Common Questions

Special Education Representation

Who is eligible?

Results of any evaluations conducted, whether by the school system or obtained privately by the parents, must be used by a special education team to determine whether the child is eligible for special education and related services under the IDEA. That team must include the child’s parents and others identified by the parents as equal members. The law requires that school systems “use a variety of assessment tools and strategies to gather relevant functional, developmental, and academic information, including information provided by the parents to assist with determining eligibility for special education and related services.”

What’s the IEP team’s process?

Once it determines a child to be eligible as an educationally disabled student, the school system must assemble an Individualized Education Program (“IEP”) team and hold a meeting to develop an appropriate IEP and placement for the student. The IEP team must include the parents of the student with a disability and qualified professionals as identified by the school system and/or the parents.

The school system is responsible for scheduling and conducting the IEP meeting. At the meeting, the team discusses the student’s needs and drafts the IEP document. In developing the IEP, the team must consider several factors, including the student’s present levels of performance and achievement in school, annual goals that the student can reasonably accomplish in a year, how progress towards the goals will be measured, special education and related services to be provided to the student, and the extent to which the student will be educated with his or her non-disabled peers.

How are things implemented and monitored?

The school system must ensure that the IEP, including accommodations, modifications, and supports, is implemented as soon as possible after it is developed. The IEP must also be reviewed by the IEP team at least once per year.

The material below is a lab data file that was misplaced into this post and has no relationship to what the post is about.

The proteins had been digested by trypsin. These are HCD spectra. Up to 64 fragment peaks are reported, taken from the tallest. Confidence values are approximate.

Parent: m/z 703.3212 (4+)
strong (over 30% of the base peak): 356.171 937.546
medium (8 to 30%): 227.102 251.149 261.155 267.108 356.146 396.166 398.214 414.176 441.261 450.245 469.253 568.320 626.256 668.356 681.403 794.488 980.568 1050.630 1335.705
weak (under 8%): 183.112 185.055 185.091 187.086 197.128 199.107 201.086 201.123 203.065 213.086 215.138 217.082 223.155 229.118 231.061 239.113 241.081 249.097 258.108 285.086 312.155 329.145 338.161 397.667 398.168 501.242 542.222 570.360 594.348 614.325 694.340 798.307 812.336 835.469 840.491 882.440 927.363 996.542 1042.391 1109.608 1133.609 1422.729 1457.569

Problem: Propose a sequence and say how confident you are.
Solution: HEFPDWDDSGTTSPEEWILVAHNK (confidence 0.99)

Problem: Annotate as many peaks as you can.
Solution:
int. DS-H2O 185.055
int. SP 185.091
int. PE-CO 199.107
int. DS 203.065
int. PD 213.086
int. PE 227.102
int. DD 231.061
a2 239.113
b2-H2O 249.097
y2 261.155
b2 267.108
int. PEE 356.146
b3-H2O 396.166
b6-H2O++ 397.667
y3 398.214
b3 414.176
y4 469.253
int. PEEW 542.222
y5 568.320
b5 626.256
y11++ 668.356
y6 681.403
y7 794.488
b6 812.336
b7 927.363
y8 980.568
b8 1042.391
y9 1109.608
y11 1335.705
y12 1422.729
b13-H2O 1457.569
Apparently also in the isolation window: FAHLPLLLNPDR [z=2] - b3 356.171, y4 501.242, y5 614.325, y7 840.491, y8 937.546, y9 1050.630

What determines placement and least restrictive environment?

The student’s placement is the physical location where the IEP will be implemented. Decisions regarding placement are made by an IEP team. The IEP must include the parents as equal paticipants.

What are the procedural protections for parents?

The IDEA provides parents with a full range of procedural safeguards, including the right to examine records, receive written notice of proposed actions (or the refusal to take requested actions), and to participate in meetings relating to the identification, evaluation, educational placement and provision of a FAPE to their child. Parents can initiate a due process complaint regarding the any of these issues. Due process hearings are convened before Hearing Officers or Administrative Law Judges, independent of the school system who render written decisions. These administrative decisions can be appealed through the federal or state courts.

What’s the role of parents in the special education process?

Parents are a crucial component of the special education process. As discussed above, the IDEA includes several procedural safeguards designed to ensure parents’ equal participation in the process.

What’s the role of the attorney in the special education process?

Our attorneys can provide assistance at any stage of the special education process, from before eligibility is determined to due process hearings through the appeals process in the courts. Our expertise and connections in the greater Washington, D.C. community help us to work on behalf of our clients to secure special education services and to help ensure that the rights of parents and students under the IDEA are protected.


Special Needs Planning Information

When should I begin planning for my son or daughter with special needs?